The artist himself describes his work as a drawing as opposed to a photographic piece. He has stated that this is because it is a layered composition representing many different viewpoints as opposed to a single, flat photograph.
Hockney has criticised aspects of photography despite using the medium to produce many of his works. He noticed that photographs taken in the late 1960s came out a bit distorted. This lent him to the idea of creating “joiners” i.e photographic collages.
Hockney created Pearblossom Highway over several days while in California. He took many photographs of a view on the notorious route 138, Antelope Valley.
The resulting artwork is a picture of the American landscape from both a driver’s and their passenger’s perspective. The right-hand viewpoint represents what a driver would pay attention to whiling motoring along that stretch; the road signs, the writing on the road itself, the built up destination in the distance – all the things that an attentive driver would consider.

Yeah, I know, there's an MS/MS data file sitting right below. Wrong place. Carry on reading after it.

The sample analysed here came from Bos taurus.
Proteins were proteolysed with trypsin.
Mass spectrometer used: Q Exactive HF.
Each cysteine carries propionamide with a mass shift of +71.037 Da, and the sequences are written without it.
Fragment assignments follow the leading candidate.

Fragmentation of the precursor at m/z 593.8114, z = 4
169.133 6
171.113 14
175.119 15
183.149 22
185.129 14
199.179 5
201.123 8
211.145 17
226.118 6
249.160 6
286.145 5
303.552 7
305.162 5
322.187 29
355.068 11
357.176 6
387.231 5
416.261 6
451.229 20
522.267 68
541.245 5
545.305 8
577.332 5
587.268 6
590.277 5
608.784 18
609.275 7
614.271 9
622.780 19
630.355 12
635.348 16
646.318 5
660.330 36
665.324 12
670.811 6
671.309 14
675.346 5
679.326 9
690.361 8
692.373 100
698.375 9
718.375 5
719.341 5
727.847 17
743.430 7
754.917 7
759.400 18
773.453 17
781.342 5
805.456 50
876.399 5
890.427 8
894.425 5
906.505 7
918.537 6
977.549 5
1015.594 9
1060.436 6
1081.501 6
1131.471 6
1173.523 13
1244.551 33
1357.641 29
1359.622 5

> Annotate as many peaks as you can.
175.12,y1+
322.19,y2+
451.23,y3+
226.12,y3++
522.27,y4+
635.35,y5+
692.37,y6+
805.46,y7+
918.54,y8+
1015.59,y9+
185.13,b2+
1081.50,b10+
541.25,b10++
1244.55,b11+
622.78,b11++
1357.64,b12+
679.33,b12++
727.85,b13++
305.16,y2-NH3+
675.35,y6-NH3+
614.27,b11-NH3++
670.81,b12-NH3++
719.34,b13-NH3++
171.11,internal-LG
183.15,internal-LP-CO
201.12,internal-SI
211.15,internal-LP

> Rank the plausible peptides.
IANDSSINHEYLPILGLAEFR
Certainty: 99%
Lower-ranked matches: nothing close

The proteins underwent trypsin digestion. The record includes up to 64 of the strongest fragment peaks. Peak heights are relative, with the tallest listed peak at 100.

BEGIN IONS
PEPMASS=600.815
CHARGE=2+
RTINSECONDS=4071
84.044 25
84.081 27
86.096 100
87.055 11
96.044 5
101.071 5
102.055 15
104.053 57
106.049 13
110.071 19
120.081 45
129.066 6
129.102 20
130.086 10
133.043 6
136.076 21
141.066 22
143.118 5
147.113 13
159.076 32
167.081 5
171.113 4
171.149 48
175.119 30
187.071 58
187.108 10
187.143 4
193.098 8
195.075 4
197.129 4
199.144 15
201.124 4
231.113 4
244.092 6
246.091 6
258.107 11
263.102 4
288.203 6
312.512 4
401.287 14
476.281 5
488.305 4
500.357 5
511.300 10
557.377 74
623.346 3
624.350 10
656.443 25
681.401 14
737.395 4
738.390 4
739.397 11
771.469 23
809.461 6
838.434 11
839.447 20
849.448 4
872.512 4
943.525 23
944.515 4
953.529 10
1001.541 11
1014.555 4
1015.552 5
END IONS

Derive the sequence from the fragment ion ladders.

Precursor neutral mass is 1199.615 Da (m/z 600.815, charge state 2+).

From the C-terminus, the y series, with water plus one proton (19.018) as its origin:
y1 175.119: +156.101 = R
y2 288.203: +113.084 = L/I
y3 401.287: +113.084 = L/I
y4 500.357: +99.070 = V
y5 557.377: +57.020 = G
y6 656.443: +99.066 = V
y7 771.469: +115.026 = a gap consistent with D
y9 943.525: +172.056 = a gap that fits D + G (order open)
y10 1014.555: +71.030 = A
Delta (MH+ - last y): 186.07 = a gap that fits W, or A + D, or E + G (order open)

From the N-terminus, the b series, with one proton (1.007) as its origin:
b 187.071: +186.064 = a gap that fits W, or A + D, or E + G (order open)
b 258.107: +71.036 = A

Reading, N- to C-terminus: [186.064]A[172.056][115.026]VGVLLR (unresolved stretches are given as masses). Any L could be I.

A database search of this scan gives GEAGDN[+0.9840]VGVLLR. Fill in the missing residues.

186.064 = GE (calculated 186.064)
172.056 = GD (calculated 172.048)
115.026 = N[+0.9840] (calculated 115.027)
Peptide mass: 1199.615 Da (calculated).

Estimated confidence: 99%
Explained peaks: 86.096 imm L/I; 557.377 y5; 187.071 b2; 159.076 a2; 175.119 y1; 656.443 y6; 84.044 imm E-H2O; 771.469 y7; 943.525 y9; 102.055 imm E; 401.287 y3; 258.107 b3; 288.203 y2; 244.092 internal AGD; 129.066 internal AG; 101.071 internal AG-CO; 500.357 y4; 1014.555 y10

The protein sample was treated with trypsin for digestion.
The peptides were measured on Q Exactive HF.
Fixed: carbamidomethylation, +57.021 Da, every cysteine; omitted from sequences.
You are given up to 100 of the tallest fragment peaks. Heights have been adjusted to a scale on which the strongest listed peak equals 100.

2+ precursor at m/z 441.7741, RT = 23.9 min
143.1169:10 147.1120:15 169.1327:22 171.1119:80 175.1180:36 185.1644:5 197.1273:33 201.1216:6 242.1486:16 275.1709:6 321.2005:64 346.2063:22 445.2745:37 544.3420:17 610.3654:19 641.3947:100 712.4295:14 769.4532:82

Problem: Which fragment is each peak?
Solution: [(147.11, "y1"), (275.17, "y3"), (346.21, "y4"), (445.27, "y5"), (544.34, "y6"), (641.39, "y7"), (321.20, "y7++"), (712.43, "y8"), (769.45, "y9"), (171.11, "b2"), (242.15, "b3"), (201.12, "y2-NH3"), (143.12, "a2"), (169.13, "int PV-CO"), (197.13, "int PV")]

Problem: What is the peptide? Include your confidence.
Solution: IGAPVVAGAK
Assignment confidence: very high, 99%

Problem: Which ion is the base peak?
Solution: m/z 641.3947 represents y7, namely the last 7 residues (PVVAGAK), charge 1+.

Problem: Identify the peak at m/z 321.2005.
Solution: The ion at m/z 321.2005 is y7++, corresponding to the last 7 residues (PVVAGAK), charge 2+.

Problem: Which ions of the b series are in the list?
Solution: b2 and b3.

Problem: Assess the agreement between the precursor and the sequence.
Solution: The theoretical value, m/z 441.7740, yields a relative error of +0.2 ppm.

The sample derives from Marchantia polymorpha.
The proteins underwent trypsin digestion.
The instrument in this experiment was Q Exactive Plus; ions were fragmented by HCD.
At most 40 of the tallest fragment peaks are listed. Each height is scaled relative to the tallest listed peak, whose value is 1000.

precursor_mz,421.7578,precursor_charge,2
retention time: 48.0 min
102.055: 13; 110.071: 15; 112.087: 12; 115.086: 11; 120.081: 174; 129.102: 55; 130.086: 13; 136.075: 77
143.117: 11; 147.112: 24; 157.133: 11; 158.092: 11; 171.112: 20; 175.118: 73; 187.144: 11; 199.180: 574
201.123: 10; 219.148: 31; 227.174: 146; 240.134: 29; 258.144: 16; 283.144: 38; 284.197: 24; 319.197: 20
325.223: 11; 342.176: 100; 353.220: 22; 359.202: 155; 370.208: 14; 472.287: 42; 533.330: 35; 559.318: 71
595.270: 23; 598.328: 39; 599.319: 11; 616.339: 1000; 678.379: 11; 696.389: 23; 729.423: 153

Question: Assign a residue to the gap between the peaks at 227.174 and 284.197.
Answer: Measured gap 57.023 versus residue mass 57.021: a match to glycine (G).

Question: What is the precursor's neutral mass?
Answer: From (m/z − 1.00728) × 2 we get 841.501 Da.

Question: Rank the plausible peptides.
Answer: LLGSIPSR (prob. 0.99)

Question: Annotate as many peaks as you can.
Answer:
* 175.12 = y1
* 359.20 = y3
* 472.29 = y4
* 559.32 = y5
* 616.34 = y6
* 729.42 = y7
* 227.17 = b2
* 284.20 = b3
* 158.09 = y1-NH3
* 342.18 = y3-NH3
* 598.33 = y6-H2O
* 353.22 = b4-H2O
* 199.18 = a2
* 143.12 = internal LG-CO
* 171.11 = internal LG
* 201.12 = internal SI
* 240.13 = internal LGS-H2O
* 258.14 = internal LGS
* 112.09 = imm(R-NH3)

On the left side of the piece is the view from the passenger’s side. Hockney eludes to the fact that a passenger is a more leisurely observer, noticing the scenery, the trees and the litter on the road.
The passenger does not have to attend to the road signs and the driver does not have time to admire the view. The composition also plays on perspective by way of the enlargement of nearer objects. This techniques further emphasises the differing standpoints involved.
The two different perspectives built up from the hundreds of photographs used represents Hockney’s belief that people see the world from multiple viewpoints and that our mind pieces these together to form an interpretation of what we see. The work has been influenced by Cubism; it takes abstract pieces to form a complete picture.
Pearblossom Highway is among Hockney’s most noted pieces of work and one of the standout photographic collages in British history. It was purchased by The Getty Museum in 1997 as an addition to it’s photographic gallery.